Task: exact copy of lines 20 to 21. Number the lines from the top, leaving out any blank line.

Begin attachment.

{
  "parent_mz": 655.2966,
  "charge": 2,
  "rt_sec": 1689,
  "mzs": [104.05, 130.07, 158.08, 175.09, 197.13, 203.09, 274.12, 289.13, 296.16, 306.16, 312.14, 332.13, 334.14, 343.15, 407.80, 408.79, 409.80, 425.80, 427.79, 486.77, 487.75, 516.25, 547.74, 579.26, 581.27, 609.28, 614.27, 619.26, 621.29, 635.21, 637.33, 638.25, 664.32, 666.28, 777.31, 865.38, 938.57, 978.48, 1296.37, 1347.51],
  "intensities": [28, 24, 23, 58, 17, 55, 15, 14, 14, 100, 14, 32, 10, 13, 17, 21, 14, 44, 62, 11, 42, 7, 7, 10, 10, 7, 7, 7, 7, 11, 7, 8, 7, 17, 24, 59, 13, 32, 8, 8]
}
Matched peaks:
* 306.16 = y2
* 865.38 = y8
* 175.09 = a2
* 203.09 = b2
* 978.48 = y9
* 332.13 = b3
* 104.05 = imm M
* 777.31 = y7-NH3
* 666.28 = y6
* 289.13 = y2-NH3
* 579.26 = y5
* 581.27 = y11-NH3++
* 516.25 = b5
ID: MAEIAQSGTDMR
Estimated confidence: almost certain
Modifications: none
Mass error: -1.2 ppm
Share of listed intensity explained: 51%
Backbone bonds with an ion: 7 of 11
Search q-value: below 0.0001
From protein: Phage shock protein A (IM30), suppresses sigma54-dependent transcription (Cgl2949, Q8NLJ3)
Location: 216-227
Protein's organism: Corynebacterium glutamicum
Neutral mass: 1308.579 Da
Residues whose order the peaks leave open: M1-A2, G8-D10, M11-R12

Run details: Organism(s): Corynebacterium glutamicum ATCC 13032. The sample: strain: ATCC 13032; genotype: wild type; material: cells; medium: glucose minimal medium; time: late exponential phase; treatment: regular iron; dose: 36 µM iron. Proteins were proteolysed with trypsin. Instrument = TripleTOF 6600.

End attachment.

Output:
* 581.27 = y11-NH3++
* 516.25 = b5